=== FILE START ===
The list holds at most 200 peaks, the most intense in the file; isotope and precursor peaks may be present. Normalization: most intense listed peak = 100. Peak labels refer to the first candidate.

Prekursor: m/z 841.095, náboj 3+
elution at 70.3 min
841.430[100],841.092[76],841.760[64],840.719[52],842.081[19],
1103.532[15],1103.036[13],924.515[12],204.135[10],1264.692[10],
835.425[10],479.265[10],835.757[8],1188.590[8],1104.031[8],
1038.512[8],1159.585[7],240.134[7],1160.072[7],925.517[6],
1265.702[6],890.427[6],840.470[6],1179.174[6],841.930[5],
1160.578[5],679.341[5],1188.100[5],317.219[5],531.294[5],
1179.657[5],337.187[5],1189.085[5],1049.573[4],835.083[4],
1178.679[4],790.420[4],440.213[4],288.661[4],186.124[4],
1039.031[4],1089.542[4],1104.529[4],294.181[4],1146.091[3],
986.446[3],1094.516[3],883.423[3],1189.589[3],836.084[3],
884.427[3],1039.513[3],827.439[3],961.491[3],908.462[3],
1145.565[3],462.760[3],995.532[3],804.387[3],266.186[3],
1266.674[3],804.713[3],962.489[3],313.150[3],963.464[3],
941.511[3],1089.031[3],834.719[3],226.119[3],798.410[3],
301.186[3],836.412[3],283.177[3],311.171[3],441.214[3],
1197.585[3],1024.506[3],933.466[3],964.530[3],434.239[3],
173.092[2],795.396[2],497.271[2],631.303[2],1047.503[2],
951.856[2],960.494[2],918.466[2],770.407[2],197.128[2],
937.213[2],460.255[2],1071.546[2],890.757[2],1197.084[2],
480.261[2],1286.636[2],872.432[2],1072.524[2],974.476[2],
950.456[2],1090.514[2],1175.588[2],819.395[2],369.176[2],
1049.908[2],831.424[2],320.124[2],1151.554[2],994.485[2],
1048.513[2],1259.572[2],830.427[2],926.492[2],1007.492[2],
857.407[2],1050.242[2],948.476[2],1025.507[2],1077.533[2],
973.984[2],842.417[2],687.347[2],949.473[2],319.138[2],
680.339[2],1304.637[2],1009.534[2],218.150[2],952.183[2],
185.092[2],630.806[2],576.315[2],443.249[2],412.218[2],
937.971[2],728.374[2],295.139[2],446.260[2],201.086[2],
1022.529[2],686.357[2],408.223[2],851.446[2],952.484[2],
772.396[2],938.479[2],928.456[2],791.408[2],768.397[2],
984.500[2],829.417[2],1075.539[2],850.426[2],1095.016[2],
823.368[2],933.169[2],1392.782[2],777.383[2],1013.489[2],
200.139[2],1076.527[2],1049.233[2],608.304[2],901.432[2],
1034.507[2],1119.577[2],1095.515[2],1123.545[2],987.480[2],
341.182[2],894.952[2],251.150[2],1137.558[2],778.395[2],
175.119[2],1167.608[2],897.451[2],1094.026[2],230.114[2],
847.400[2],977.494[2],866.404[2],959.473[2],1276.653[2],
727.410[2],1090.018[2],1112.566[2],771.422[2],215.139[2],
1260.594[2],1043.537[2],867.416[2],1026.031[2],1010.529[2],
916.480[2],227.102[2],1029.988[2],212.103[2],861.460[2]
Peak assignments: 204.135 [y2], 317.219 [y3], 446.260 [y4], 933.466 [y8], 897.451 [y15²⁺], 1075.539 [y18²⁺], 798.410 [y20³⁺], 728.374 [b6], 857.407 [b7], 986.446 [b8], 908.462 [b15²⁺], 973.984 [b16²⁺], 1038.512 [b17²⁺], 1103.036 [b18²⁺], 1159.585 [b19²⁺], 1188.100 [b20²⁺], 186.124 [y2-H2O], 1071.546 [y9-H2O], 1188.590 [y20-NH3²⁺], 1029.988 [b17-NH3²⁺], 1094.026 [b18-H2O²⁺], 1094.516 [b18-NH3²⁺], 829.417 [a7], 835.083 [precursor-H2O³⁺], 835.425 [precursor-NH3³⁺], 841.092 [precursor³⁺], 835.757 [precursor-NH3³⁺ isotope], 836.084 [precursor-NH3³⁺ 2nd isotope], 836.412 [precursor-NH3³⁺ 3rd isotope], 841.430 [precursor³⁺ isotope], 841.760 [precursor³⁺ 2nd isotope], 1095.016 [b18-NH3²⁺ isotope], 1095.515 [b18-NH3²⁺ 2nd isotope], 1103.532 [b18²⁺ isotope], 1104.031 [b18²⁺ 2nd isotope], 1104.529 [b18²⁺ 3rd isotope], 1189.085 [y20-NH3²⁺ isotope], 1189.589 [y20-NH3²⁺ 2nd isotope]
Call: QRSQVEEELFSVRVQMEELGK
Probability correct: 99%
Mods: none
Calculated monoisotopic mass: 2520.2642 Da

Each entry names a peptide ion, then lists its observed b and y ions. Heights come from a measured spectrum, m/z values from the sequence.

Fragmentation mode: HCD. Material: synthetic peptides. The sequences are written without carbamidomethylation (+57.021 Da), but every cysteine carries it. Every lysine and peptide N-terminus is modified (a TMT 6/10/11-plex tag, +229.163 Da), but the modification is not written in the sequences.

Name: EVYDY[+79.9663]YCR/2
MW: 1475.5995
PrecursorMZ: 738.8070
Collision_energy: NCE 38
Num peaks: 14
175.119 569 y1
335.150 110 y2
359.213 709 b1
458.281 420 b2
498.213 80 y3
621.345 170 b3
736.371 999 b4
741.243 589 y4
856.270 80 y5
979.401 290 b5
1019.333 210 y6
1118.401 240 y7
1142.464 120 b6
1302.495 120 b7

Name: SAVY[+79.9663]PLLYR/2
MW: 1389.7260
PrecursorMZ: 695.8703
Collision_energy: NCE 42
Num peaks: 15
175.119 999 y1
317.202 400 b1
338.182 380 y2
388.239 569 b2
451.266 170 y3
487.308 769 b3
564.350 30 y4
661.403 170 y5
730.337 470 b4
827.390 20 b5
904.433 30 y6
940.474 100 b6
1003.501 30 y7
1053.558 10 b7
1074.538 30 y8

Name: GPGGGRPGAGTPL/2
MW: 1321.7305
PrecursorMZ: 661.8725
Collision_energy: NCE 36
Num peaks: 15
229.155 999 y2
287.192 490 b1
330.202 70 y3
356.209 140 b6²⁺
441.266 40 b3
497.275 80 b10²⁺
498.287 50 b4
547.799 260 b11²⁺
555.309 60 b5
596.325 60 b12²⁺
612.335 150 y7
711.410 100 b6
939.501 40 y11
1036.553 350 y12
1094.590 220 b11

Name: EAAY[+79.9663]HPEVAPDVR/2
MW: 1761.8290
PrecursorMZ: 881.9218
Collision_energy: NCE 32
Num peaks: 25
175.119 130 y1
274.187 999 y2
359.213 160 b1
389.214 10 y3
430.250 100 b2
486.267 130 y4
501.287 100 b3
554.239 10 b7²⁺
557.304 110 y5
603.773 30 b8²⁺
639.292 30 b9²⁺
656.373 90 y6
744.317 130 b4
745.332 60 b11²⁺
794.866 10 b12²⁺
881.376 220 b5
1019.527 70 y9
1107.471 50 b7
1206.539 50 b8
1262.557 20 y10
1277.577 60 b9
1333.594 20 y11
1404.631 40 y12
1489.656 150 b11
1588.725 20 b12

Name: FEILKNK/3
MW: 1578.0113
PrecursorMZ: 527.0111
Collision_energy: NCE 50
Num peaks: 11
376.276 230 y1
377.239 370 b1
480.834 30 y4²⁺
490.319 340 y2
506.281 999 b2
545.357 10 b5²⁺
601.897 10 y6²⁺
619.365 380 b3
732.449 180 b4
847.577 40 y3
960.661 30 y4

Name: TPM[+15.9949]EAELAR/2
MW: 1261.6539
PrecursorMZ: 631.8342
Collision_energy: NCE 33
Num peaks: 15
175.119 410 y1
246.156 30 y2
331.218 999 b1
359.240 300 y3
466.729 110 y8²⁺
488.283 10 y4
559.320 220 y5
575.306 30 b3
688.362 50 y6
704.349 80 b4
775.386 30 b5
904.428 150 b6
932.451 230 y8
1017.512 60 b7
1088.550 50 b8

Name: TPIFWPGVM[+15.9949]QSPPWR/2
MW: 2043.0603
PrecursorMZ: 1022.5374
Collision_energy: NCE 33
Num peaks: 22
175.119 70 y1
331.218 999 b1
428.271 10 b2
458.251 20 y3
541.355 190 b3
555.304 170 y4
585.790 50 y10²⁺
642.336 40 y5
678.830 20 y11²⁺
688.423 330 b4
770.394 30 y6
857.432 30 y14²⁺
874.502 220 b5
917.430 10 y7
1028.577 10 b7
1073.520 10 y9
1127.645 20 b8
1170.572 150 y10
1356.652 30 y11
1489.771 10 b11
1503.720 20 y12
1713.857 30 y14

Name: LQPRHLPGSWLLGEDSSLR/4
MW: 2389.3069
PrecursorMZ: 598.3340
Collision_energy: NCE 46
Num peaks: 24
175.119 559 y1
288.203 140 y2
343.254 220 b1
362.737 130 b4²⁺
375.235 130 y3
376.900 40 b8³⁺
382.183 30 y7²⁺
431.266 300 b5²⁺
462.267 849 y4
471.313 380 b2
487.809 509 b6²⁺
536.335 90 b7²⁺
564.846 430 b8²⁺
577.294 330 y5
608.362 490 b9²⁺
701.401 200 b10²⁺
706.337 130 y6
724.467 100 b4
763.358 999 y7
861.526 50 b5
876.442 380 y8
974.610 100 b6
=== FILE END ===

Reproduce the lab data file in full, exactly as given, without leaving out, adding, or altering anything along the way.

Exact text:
The list holds at most 200 peaks, the most intense in the file; isotope and precursor peaks may be present. Normalization: most intense listed peak = 100. Peak labels refer to the first candidate.

Prekursor: m/z 841.095, náboj 3+
elution at 70.3 min
841.430[100],841.092[76],841.760[64],840.719[52],842.081[19],
1103.532[15],1103.036[13],924.515[12],204.135[10],1264.692[10],
835.425[10],479.265[10],835.757[8],1188.590[8],1104.031[8],
1038.512[8],1159.585[7],240.134[7],1160.072[7],925.517[6],
1265.702[6],890.427[6],840.470[6],1179.174[6],841.930[5],
1160.578[5],679.341[5],1188.100[5],317.219[5],531.294[5],
1179.657[5],337.187[5],1189.085[5],1049.573[4],835.083[4],
1178.679[4],790.420[4],440.213[4],288.661[4],186.124[4],
1039.031[4],1089.542[4],1104.529[4],294.181[4],1146.091[3],
986.446[3],1094.516[3],883.423[3],1189.589[3],836.084[3],
884.427[3],1039.513[3],827.439[3],961.491[3],908.462[3],
1145.565[3],462.760[3],995.532[3],804.387[3],266.186[3],
1266.674[3],804.713[3],962.489[3],313.150[3],963.464[3],
941.511[3],1089.031[3],834.719[3],226.119[3],798.410[3],
301.186[3],836.412[3],283.177[3],311.171[3],441.214[3],
1197.585[3],1024.506[3],933.466[3],964.530[3],434.239[3],
173.092[2],795.396[2],497.271[2],631.303[2],1047.503[2],
951.856[2],960.494[2],918.466[2],770.407[2],197.128[2],
937.213[2],460.255[2],1071.546[2],890.757[2],1197.084[2],
480.261[2],1286.636[2],872.432[2],1072.524[2],974.476[2],
950.456[2],1090.514[2],1175.588[2],819.395[2],369.176[2],
1049.908[2],831.424[2],320.124[2],1151.554[2],994.485[2],
1048.513[2],1259.572[2],830.427[2],926.492[2],1007.492[2],
857.407[2],1050.242[2],948.476[2],1025.507[2],1077.533[2],
973.984[2],842.417[2],687.347[2],949.473[2],319.138[2],
680.339[2],1304.637[2],1009.534[2],218.150[2],952.183[2],
185.092[2],630.806[2],576.315[2],443.249[2],412.218[2],
937.971[2],728.374[2],295.139[2],446.260[2],201.086[2],
1022.529[2],686.357[2],408.223[2],851.446[2],952.484[2],
772.396[2],938.479[2],928.456[2],791.408[2],768.397[2],
984.500[2],829.417[2],1075.539[2],850.426[2],1095.016[2],
823.368[2],933.169[2],1392.782[2],777.383[2],1013.489[2],
200.139[2],1076.527[2],1049.233[2],608.304[2],901.432[2],
1034.507[2],1119.577[2],1095.515[2],1123.545[2],987.480[2],
341.182[2],894.952[2],251.150[2],1137.558[2],778.395[2],
175.119[2],1167.608[2],897.451[2],1094.026[2],230.114[2],
847.400[2],977.494[2],866.404[2],959.473[2],1276.653[2],
727.410[2],1090.018[2],1112.566[2],771.422[2],215.139[2],
1260.594[2],1043.537[2],867.416[2],1026.031[2],1010.529[2],
916.480[2],227.102[2],1029.988[2],212.103[2],861.460[2]
Peak assignments: 204.135 [y2], 317.219 [y3], 446.260 [y4], 933.466 [y8], 897.451 [y15²⁺], 1075.539 [y18²⁺], 798.410 [y20³⁺], 728.374 [b6], 857.407 [b7], 986.446 [b8], 908.462 [b15²⁺], 973.984 [b16²⁺], 1038.512 [b17²⁺], 1103.036 [b18²⁺], 1159.585 [b19²⁺], 1188.100 [b20²⁺], 186.124 [y2-H2O], 1071.546 [y9-H2O], 1188.590 [y20-NH3²⁺], 1029.988 [b17-NH3²⁺], 1094.026 [b18-H2O²⁺], 1094.516 [b18-NH3²⁺], 829.417 [a7], 835.083 [precursor-H2O³⁺], 835.425 [precursor-NH3³⁺], 841.092 [precursor³⁺], 835.757 [precursor-NH3³⁺ isotope], 836.084 [precursor-NH3³⁺ 2nd isotope], 836.412 [precursor-NH3³⁺ 3rd isotope], 841.430 [precursor³⁺ isotope], 841.760 [precursor³⁺ 2nd isotope], 1095.016 [b18-NH3²⁺ isotope], 1095.515 [b18-NH3²⁺ 2nd isotope], 1103.532 [b18²⁺ isotope], 1104.031 [b18²⁺ 2nd isotope], 1104.529 [b18²⁺ 3rd isotope], 1189.085 [y20-NH3²⁺ isotope], 1189.589 [y20-NH3²⁺ 2nd isotope]
Call: QRSQVEEELFSVRVQMEELGK
Probability correct: 99%
Mods: none
Calculated monoisotopic mass: 2520.2642 Da

Each entry names a peptide ion, then lists its observed b and y ions. Heights come from a measured spectrum, m/z values from the sequence.

Fragmentation mode: HCD. Material: synthetic peptides. The sequences are written without carbamidomethylation (+57.021 Da), but every cysteine carries it. Every lysine and peptide N-terminus is modified (a TMT 6/10/11-plex tag, +229.163 Da), but the modification is not written in the sequences.

Name: EVYDY[+79.9663]YCR/2
MW: 1475.5995
PrecursorMZ: 738.8070
Collision_energy: NCE 38
Num peaks: 14
175.119 569 y1
335.150 110 y2
359.213 709 b1
458.281 420 b2
498.213 80 y3
621.345 170 b3
736.371 999 b4
741.243 589 y4
856.270 80 y5
979.401 290 b5
1019.333 210 y6
1118.401 240 y7
1142.464 120 b6
1302.495 120 b7

Name: SAVY[+79.9663]PLLYR/2
MW: 1389.7260
PrecursorMZ: 695.8703
Collision_energy: NCE 42
Num peaks: 15
175.119 999 y1
317.202 400 b1
338.182 380 y2
388.239 569 b2
451.266 170 y3
487.308 769 b3
564.350 30 y4
661.403 170 y5
730.337 470 b4
827.390 20 b5
904.433 30 y6
940.474 100 b6
1003.501 30 y7
1053.558 10 b7
1074.538 30 y8

Name: GPGGGRPGAGTPL/2
MW: 1321.7305
PrecursorMZ: 661.8725
Collision_energy: NCE 36
Num peaks: 15
229.155 999 y2
287.192 490 b1
330.202 70 y3
356.209 140 b6²⁺
441.266 40 b3
497.275 80 b10²⁺
498.287 50 b4
547.799 260 b11²⁺
555.309 60 b5
596.325 60 b12²⁺
612.335 150 y7
711.410 100 b6
939.501 40 y11
1036.553 350 y12
1094.590 220 b11

Name: EAAY[+79.9663]HPEVAPDVR/2
MW: 1761.8290
PrecursorMZ: 881.9218
Collision_energy: NCE 32
Num peaks: 25
175.119 130 y1
274.187 999 y2
359.213 160 b1
389.214 10 y3
430.250 100 b2
486.267 130 y4
501.287 100 b3
554.239 10 b7²⁺
557.304 110 y5
603.773 30 b8²⁺
639.292 30 b9²⁺
656.373 90 y6
744.317 130 b4
745.332 60 b11²⁺
794.866 10 b12²⁺
881.376 220 b5
1019.527 70 y9
1107.471 50 b7
1206.539 50 b8
1262.557 20 y10
1277.577 60 b9
1333.594 20 y11
1404.631 40 y12
1489.656 150 b11
1588.725 20 b12

Name: FEILKNK/3
MW: 1578.0113
PrecursorMZ: 527.0111
Collision_energy: NCE 50
Num peaks: 11
376.276 230 y1
377.239 370 b1
480.834 30 y4²⁺
490.319 340 y2
506.281 999 b2
545.357 10 b5²⁺
601.897 10 y6²⁺
619.365 380 b3
732.449 180 b4
847.577 40 y3
960.661 30 y4

Name: TPM[+15.9949]EAELAR/2
MW: 1261.6539
PrecursorMZ: 631.8342
Collision_energy: NCE 33
Num peaks: 15
175.119 410 y1
246.156 30 y2
331.218 999 b1
359.240 300 y3
466.729 110 y8²⁺
488.283 10 y4
559.320 220 y5
575.306 30 b3
688.362 50 y6
704.349 80 b4
775.386 30 b5
904.428 150 b6
932.451 230 y8
1017.512 60 b7
1088.550 50 b8

Name: TPIFWPGVM[+15.9949]QSPPWR/2
MW: 2043.0603
PrecursorMZ: 1022.5374
Collision_energy: NCE 33
Num peaks: 22
175.119 70 y1
331.218 999 b1
428.271 10 b2
458.251 20 y3
541.355 190 b3
555.304 170 y4
585.790 50 y10²⁺
642.336 40 y5
678.830 20 y11²⁺
688.423 330 b4
770.394 30 y6
857.432 30 y14²⁺
874.502 220 b5
917.430 10 y7
1028.577 10 b7
1073.520 10 y9
1127.645 20 b8
1170.572 150 y10
1356.652 30 y11
1489.771 10 b11
1503.720 20 y12
1713.857 30 y14

Name: LQPRHLPGSWLLGEDSSLR/4
MW: 2389.3069
PrecursorMZ: 598.3340
Collision_energy: NCE 46
Num peaks: 24
175.119 559 y1
288.203 140 y2
343.254 220 b1
362.737 130 b4²⁺
375.235 130 y3
376.900 40 b8³⁺
382.183 30 y7²⁺
431.266 300 b5²⁺
462.267 849 y4
471.313 380 b2
487.809 509 b6²⁺
536.335 90 b7²⁺
564.846 430 b8²⁺
577.294 330 y5
608.362 490 b9²⁺
701.401 200 b10²⁺
706.337 130 y6
724.467 100 b4
763.358 999 y7
861.526 50 b5
876.442 380 y8
974.610 100 b6